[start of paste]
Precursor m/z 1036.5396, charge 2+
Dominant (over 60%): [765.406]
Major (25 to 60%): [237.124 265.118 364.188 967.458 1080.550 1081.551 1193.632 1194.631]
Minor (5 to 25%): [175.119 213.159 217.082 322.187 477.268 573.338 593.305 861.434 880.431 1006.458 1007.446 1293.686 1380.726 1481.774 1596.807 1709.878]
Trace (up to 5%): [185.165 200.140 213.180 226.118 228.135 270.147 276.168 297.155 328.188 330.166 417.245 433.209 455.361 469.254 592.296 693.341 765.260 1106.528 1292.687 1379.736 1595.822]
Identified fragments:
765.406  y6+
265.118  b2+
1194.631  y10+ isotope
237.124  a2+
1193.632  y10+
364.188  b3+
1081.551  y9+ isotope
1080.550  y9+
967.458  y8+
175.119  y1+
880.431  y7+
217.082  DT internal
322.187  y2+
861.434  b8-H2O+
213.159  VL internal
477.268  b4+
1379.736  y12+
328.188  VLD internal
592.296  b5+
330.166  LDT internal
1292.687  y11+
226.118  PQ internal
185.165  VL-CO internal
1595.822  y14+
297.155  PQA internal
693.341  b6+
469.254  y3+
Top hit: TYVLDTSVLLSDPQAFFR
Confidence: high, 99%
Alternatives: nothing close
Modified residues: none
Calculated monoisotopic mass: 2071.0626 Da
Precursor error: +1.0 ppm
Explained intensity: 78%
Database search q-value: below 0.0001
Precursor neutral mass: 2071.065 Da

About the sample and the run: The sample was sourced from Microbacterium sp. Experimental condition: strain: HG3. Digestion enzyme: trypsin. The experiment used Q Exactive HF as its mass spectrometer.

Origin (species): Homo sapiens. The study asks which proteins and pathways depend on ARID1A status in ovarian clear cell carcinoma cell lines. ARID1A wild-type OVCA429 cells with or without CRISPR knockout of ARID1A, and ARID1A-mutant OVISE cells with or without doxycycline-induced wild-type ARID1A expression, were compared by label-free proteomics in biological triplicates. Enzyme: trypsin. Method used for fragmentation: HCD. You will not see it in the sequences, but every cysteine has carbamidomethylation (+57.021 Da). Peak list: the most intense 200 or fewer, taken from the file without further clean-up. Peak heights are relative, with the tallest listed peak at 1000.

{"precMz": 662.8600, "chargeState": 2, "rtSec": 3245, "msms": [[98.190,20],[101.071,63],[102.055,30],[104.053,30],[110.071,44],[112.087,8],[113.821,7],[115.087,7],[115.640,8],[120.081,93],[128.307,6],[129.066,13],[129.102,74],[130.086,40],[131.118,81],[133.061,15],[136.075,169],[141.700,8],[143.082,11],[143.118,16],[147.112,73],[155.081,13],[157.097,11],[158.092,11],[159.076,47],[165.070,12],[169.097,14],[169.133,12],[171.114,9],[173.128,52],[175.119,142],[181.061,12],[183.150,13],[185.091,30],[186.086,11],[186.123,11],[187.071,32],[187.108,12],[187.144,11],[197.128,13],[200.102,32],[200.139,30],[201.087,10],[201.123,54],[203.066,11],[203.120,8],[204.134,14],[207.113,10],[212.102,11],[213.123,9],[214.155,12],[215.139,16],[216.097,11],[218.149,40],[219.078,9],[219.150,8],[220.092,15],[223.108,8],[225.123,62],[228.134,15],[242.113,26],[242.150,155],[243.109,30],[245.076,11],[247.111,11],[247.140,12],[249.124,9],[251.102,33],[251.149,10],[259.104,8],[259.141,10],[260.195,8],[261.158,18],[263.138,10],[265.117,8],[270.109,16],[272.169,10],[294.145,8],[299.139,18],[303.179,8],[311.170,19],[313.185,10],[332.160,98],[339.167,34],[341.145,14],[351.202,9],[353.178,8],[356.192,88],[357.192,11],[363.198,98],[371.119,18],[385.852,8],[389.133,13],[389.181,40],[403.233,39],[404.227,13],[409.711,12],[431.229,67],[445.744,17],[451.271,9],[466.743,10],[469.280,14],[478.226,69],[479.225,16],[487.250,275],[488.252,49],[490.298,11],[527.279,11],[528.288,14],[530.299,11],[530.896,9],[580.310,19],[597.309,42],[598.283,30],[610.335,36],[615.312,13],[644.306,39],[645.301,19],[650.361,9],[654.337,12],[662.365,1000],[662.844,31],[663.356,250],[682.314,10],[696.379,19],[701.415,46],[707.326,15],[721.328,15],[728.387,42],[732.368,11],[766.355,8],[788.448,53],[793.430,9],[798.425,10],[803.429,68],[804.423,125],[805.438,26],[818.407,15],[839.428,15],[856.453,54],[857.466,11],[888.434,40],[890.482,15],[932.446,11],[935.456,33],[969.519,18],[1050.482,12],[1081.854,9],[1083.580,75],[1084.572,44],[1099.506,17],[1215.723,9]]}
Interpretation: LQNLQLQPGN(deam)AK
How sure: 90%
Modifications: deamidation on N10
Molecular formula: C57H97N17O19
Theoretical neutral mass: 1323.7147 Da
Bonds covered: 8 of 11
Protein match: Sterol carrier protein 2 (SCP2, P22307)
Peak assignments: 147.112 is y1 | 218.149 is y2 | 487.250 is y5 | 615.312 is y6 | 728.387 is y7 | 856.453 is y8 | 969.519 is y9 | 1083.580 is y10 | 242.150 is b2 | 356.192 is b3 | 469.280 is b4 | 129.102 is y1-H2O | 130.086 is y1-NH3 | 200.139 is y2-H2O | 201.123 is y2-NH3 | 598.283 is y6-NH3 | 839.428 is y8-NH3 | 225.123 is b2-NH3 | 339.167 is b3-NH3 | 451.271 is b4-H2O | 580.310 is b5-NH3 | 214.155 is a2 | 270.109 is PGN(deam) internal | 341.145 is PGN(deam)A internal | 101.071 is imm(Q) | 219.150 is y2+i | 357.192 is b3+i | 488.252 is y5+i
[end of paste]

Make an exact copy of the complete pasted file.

Precursor m/z 1036.5396, charge 2+
Dominant (over 60%): [765.406]
Major (25 to 60%): [237.124 265.118 364.188 967.458 1080.550 1081.551 1193.632 1194.631]
Minor (5 to 25%): [175.119 213.159 217.082 322.187 477.268 573.338 593.305 861.434 880.431 1006.458 1007.446 1293.686 1380.726 1481.774 1596.807 1709.878]
Trace (up to 5%): [185.165 200.140 213.180 226.118 228.135 270.147 276.168 297.155 328.188 330.166 417.245 433.209 455.361 469.254 592.296 693.341 765.260 1106.528 1292.687 1379.736 1595.822]
Identified fragments:
765.406  y6+
265.118  b2+
1194.631  y10+ isotope
237.124  a2+
1193.632  y10+
364.188  b3+
1081.551  y9+ isotope
1080.550  y9+
967.458  y8+
175.119  y1+
880.431  y7+
217.082  DT internal
322.187  y2+
861.434  b8-H2O+
213.159  VL internal
477.268  b4+
1379.736  y12+
328.188  VLD internal
592.296  b5+
330.166  LDT internal
1292.687  y11+
226.118  PQ internal
185.165  VL-CO internal
1595.822  y14+
297.155  PQA internal
693.341  b6+
469.254  y3+
Top hit: TYVLDTSVLLSDPQAFFR
Confidence: high, 99%
Alternatives: nothing close
Modified residues: none
Calculated monoisotopic mass: 2071.0626 Da
Precursor error: +1.0 ppm
Explained intensity: 78%
Database search q-value: below 0.0001
Precursor neutral mass: 2071.065 Da

About the sample and the run: The sample was sourced from Microbacterium sp. Experimental condition: strain: HG3. Digestion enzyme: trypsin. The experiment used Q Exactive HF as its mass spectrometer.

Origin (species): Homo sapiens. The study asks which proteins and pathways depend on ARID1A status in ovarian clear cell carcinoma cell lines. ARID1A wild-type OVCA429 cells with or without CRISPR knockout of ARID1A, and ARID1A-mutant OVISE cells with or without doxycycline-induced wild-type ARID1A expression, were compared by label-free proteomics in biological triplicates. Enzyme: trypsin. Method used for fragmentation: HCD. You will not see it in the sequences, but every cysteine has carbamidomethylation (+57.021 Da). Peak list: the most intense 200 or fewer, taken from the file without further clean-up. Peak heights are relative, with the tallest listed peak at 1000.

{"precMz": 662.8600, "chargeState": 2, "rtSec": 3245, "msms": [[98.190,20],[101.071,63],[102.055,30],[104.053,30],[110.071,44],[112.087,8],[113.821,7],[115.087,7],[115.640,8],[120.081,93],[128.307,6],[129.066,13],[129.102,74],[130.086,40],[131.118,81],[133.061,15],[136.075,169],[141.700,8],[143.082,11],[143.118,16],[147.112,73],[155.081,13],[157.097,11],[158.092,11],[159.076,47],[165.070,12],[169.097,14],[169.133,12],[171.114,9],[173.128,52],[175.119,142],[181.061,12],[183.150,13],[185.091,30],[186.086,11],[186.123,11],[187.071,32],[187.108,12],[187.144,11],[197.128,13],[200.102,32],[200.139,30],[201.087,10],[201.123,54],[203.066,11],[203.120,8],[204.134,14],[207.113,10],[212.102,11],[213.123,9],[214.155,12],[215.139,16],[216.097,11],[218.149,40],[219.078,9],[219.150,8],[220.092,15],[223.108,8],[225.123,62],[228.134,15],[242.113,26],[242.150,155],[243.109,30],[245.076,11],[247.111,11],[247.140,12],[249.124,9],[251.102,33],[251.149,10],[259.104,8],[259.141,10],[260.195,8],[261.158,18],[263.138,10],[265.117,8],[270.109,16],[272.169,10],[294.145,8],[299.139,18],[303.179,8],[311.170,19],[313.185,10],[332.160,98],[339.167,34],[341.145,14],[351.202,9],[353.178,8],[356.192,88],[357.192,11],[363.198,98],[371.119,18],[385.852,8],[389.133,13],[389.181,40],[403.233,39],[404.227,13],[409.711,12],[431.229,67],[445.744,17],[451.271,9],[466.743,10],[469.280,14],[478.226,69],[479.225,16],[487.250,275],[488.252,49],[490.298,11],[527.279,11],[528.288,14],[530.299,11],[530.896,9],[580.310,19],[597.309,42],[598.283,30],[610.335,36],[615.312,13],[644.306,39],[645.301,19],[650.361,9],[654.337,12],[662.365,1000],[662.844,31],[663.356,250],[682.314,10],[696.379,19],[701.415,46],[707.326,15],[721.328,15],[728.387,42],[732.368,11],[766.355,8],[788.448,53],[793.430,9],[798.425,10],[803.429,68],[804.423,125],[805.438,26],[818.407,15],[839.428,15],[856.453,54],[857.466,11],[888.434,40],[890.482,15],[932.446,11],[935.456,33],[969.519,18],[1050.482,12],[1081.854,9],[1083.580,75],[1084.572,44],[1099.506,17],[1215.723,9]]}
Interpretation: LQNLQLQPGN(deam)AK
How sure: 90%
Modifications: deamidation on N10
Molecular formula: C57H97N17O19
Theoretical neutral mass: 1323.7147 Da
Bonds covered: 8 of 11
Protein match: Sterol carrier protein 2 (SCP2, P22307)
Peak assignments: 147.112 is y1 | 218.149 is y2 | 487.250 is y5 | 615.312 is y6 | 728.387 is y7 | 856.453 is y8 | 969.519 is y9 | 1083.580 is y10 | 242.150 is b2 | 356.192 is b3 | 469.280 is b4 | 129.102 is y1-H2O | 130.086 is y1-NH3 | 200.139 is y2-H2O | 201.123 is y2-NH3 | 598.283 is y6-NH3 | 839.428 is y8-NH3 | 225.123 is b2-NH3 | 339.167 is b3-NH3 | 451.271 is b4-H2O | 580.310 is b5-NH3 | 214.155 is a2 | 270.109 is PGN(deam) internal | 341.145 is PGN(deam)A internal | 101.071 is imm(Q) | 219.150 is y2+i | 357.192 is b3+i | 488.252 is y5+i